The legalization of gambling across the Northeast has hit Atlantic City hard: The latest victim, Trump Entertainment Resorts confirmed this weekend, is Trump Plaza, which is scheduled to close on September 16.
But it’s not all gloom and doom. Real estate experts we contacted said that while the rental market may be hit hard by the job losses — particularly in nearby inland towns like Pleasantville — the closures are much less likely to have a significant impact on the higher income ownership market in towns like Ventnor and Margate.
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As if last week hadn’t already been bad enough for Atlantic City, Trump Entertainment Resorts confirmed over the weekend that it plans to close Trump Plaza — ranked last in revenue among A.C.’s surviving casinos — on September 16th.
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Caesars Entertainment Corporation, owners of the Showboat Atlantic City casino that is slated to close August 31st, has said it is open to selling the property as a casino rather than closing it down.
Caesars spokesperson Gary Thompson said the company has received “preliminary inquiries” about selling the property to a new owner, who’d keep it open as a casino. Showboat opened on the boardwalk in Atlantic City in March 1987.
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Photo | Jen A. Miller
On Thursday morning last week, I stepped onto the escalator from Revel’s lobby to head down to the Boardwalk. It was windy. I could tell not just because I could see dune grass blowing in the breeze, but because I could feel it — inside the building. The wind hit me in the face, and shook the sculptures hanging from the ceiling, which I had been told on my pre-opening tour of Revel weighed as much as a car — each.
That afternoon, Revel would file for bankruptcy for the second time since opening in 2012, attaching to it a threat to shut down by August 18th if it did not find a buyer. If that does happen, it’ll join Showboat, which will close in August, and the Atlantic Club, which closed in January as boardwalk gambling ghosts.
A lot of things went wrong with Revel, mostly that it was a casino conceived at the peak of Atlantic City’s gambling monopoly, and opened near the bottom. It came onto the market with far too much debt, and took an even greater risk in trying to place itself above the typical Atlantic City gambler by limiting the number of slot machines and banning smoking. Now, the $2.4 billion casino is on the verge of closing, taking a $260 million investment from the state of New Jersey with it. Read more »
PHL Local Gaming — one of the five contenders for that ever elusive casino license in Philadelphia — has announced a potential new feature for its LoSo Entertainment Center: a 615-foot-tall Skyspire with rooftop restaurant and observation deck, both of which would be reached by gondola. The tower would be designed to look much like Seattle’s Space Needle, though it would be 10 feet taller (take that, Seattle!).
The Skyspire wouldn’t be unique to Philadelphia. It’s made by U.S. Thrill Rides, which creates rides and attractions for places like Six Flags and MGM Grand. Michael Kitchen, president of U.S. Thrill Rides, has this to say about the company’s Skyspire:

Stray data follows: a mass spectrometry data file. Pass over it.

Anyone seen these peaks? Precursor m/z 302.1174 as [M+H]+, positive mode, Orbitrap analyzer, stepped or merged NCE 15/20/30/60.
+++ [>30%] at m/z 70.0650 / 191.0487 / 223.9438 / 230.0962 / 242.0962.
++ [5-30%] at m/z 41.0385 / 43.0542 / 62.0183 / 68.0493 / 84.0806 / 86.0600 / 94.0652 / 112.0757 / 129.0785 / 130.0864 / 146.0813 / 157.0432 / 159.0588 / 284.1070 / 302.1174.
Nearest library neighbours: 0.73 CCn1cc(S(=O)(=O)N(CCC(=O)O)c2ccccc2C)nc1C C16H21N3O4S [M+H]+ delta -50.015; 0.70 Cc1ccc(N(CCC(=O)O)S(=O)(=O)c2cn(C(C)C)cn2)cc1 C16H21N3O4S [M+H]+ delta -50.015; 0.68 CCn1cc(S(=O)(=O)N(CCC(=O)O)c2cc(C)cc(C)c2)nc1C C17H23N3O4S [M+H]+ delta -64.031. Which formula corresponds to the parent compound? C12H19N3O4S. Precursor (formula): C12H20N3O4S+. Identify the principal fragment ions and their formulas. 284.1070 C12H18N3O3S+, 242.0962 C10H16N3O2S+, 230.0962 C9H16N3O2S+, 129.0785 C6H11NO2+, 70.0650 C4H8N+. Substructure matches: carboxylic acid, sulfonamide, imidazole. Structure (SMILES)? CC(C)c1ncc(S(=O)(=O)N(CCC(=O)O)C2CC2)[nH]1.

“In addition to being a world-caliber amusement attraction and a stunning piece of architecture, the Skyspire also constitutes a ‘wow factor with class’ that appeals to the very young, to seniors and all other adult demographics.”
Here are more images of the Skyspire:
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I find it fascinating that members of City Council right now want to put yet another zoning overlay in the city to prohibit new pawn and check cashing joints in Center City. The rationale is basically that pawn shops and check cashing joints shouldn’t be near casinos because … well, because.
Here in Philly, we’ve established that we are OK with the casino business model for two reasons: Individual freedom of people to gamble and for the fringe economic benefits of tourism. Still, our decisions have consequences.
One of these consequences is people pawning their shit to play chemin-de-fer.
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More bad news for Atlantic City. Caesars, the company that owns Caesars, Bally’s, Harrah’s and Showboat in Atlantic City, is considering closing some of those properties as a cost-cutting measure. Read more »
The Borgata in Atlantic City has filed a federal lawsuit against poker star Phil Ivey, claiming that the professional gambler cheated the casino out of nearly $10 million during high-stakes baccarat play. Read more »
How low can Atlantic City casinos go? The numbers for 2013 aren’t looking very good — for N.J.’s gambling resort, or for casinos across the country.
Last year, Atlantic City’s casinos brought in $235 million in gambling earnings. That’s bad — 35 percent less than 2012 —and even worse given the following:
- The 2013 number includes the introduction of the much ballyhooed Internet gambling that was supposed to be the latest and greatest thing to save Atlantic City. Apparently not.
- The 2013 earnings are still down 35 percent even when being compared to those of 2012, a year that included Superstorm Sandy. The storm shut down casinos entirely and slowed business for months after.
It’s not getting any better this year, either.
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Tower Entertainment’s proposed casino, the Provence at Broad and Callowhill
Photo credit: theProvenceCasino.com
Tomorrow morning, four of the five contenders for Philadelphia’s second casino license will appear one more time before the Pennsylvania Gaming Control Board. Each will have 15 minutes to sum up why they should get it, while opponents will have equal time to say why they shouldn’t. Read more »